When the Boston Red Sox' newly-signed outfielder Carl Crawford was presented to the media last December, he realised that he was without appropriately-coloured neckwear. Executive vice-president Sam Kennedy gave him a Liverpool tie, "thus merging Major League Baseball and Premier League", according to Peter Gammons, the respected baseball broadcaster.
The purchase of Liverpool by the Fenway Sports Group, the owners of the Red Sox, was seen as an example of sporting synergy. After all, Fenway revitalised one historic but underachieving team with a large Irish following, so they might be able to repeat the trick on Merseyside. But as the Red Sox look forward to the beginning of the 2011 baseball season on Thursday, confident that they have a team that will take them to the World Series, Liverpool supporters will wonder whether their mutual owners' heavy investment in new talent at Fenway Park will affect the chances of a title challenge being mounted at Anfield in the 2011-12 campaign.
John W Henry, the principal owner, and Tom Werner, the chairman, brought the Red Sox their first World Series win in 86 years in 2004, another in 2007 and, in pursuit of a third, have splashed out on two top-tier reinforcements. Crawford, 29, a speedy and athletic All-Star, will receive $142m (about £88m) over seven years, while power-hitting first baseman Adrian Gonzalez, 28, will get $154m over a similar period. They are joined by relief pitchers Bobby Jenks ($12m for two years) and Dan Wheeler (one year, $3m).
Crawford and Gonzalez are the first players in the team's history to earn more than $20m per season, an outlay more in keeping with their spendthrift rivals, the New York Yankees, than a team known for recruitment based on careful statistical analysis and relative financial restraint. Fans have enjoyed the novelty after years of being outbid by the hated Yankees for the services of players such as Alex Rodriguez and Mark Teixeira.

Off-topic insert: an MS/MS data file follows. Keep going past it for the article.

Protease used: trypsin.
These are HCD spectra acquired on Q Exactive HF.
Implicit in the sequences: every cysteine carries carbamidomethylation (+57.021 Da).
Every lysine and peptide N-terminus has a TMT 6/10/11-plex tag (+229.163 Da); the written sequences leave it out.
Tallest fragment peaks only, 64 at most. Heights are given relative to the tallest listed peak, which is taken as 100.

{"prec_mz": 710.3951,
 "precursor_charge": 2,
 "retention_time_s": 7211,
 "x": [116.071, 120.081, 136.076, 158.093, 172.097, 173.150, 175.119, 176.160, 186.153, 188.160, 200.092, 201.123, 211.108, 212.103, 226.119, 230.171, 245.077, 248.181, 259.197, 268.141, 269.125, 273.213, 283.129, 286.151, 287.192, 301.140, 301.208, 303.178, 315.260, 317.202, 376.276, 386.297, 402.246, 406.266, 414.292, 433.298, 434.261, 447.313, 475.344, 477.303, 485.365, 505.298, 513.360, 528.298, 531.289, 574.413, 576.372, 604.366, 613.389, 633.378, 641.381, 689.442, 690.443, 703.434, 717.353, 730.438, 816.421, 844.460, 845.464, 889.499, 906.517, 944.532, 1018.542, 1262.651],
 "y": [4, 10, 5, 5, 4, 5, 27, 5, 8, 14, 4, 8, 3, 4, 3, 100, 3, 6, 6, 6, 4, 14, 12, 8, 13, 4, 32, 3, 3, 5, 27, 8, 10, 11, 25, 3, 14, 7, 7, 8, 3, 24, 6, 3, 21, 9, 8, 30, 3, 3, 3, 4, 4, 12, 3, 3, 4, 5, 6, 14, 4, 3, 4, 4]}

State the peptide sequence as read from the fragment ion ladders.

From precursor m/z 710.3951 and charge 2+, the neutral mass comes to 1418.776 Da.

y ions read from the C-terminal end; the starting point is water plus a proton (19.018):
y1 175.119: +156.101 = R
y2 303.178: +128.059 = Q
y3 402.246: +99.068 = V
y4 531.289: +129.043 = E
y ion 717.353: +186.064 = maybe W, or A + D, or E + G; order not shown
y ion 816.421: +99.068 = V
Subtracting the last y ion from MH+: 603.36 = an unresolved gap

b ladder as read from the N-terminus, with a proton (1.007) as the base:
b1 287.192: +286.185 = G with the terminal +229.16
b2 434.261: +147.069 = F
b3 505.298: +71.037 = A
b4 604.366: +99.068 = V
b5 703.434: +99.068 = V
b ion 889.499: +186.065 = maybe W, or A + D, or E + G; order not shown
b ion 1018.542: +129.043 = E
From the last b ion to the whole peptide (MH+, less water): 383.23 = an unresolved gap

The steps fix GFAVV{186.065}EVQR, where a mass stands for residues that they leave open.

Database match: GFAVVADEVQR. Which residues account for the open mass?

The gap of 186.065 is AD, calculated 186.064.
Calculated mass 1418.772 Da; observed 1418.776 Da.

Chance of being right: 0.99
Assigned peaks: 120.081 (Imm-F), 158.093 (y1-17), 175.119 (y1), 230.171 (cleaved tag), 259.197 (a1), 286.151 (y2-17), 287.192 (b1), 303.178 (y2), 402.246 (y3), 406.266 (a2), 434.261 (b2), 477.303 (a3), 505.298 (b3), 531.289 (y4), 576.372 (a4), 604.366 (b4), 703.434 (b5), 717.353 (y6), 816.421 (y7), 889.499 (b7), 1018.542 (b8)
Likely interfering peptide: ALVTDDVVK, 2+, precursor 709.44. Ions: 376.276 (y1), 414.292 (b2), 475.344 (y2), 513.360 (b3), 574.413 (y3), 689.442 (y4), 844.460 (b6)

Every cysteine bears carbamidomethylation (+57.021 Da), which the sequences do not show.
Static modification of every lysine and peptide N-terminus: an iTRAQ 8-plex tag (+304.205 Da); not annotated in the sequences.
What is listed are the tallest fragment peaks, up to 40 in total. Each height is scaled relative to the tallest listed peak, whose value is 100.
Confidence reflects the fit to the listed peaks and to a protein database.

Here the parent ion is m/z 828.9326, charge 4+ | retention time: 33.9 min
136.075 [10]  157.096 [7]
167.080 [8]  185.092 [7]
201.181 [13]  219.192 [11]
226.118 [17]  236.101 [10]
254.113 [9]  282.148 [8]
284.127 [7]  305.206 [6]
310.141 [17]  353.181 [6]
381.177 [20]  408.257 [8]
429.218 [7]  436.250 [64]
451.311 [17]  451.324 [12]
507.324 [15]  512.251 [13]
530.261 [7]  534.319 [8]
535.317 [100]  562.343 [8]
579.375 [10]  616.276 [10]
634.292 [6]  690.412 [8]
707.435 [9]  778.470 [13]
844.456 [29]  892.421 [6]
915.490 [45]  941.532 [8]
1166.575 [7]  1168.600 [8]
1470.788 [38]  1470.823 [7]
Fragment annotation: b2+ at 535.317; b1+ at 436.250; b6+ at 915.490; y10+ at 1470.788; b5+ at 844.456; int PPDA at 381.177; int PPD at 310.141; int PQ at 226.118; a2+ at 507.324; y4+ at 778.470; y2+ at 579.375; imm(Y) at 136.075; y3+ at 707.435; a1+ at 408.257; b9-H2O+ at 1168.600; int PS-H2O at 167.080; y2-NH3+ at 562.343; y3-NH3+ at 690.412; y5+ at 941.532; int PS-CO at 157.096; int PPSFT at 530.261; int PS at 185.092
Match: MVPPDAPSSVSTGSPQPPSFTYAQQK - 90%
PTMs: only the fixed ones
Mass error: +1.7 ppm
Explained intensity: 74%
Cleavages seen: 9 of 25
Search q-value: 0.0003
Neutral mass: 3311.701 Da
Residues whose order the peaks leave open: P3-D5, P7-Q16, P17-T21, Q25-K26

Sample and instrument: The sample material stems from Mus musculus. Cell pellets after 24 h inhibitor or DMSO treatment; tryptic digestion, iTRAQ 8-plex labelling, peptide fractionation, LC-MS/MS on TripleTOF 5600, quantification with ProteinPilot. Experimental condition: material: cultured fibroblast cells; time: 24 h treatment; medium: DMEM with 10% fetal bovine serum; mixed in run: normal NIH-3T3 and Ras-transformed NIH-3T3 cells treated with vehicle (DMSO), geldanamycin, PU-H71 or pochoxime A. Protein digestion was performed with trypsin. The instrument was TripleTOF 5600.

The denizens of The Kop will hope this spending demonstrates Fenway's will to win rather than affecting Kenny Dalglish's budget in the summer.
Henry maintains that any scepticism is unfounded about an ownership group voted the best in Major League Baseball by readers of Sports Business Journal. He can point to the five-and-a-half-year contracts awarded to Andy Carroll and Luis Suarez, whose transfers were largely funded by selling Fernando Torres. But Henry emphasised the separate status of the two teams when Sox fans worried about the possible drain on their budget when Liverpool were acquired, saying that each team's budget depended on its discrete revenue. "People don't have a clear understanding of Fenway Sports Group, so it's understandable that they may believe that buying Liverpool deprives the Boston Red Sox of capital," he said. "But it doesn't work that way."
Will the Red Sox' spending bring success? They are favourites to win the American League with the Yankees ageing and last season's champions, the Texas Rangers, losing pitching ace Cliff Lee. He has joined the Philadelphia Phillies, who have added to a formidable pitching rotation but are weakened by the departure of outfielder Jayson Werth and an injury to key infielder Chase Utley, but remain favourites to take the National League title and face Crawford and companyin the World Series in autumn. Liverpool fans will be more interested in summer arrivals at Anfield – whichever team's ties they wear.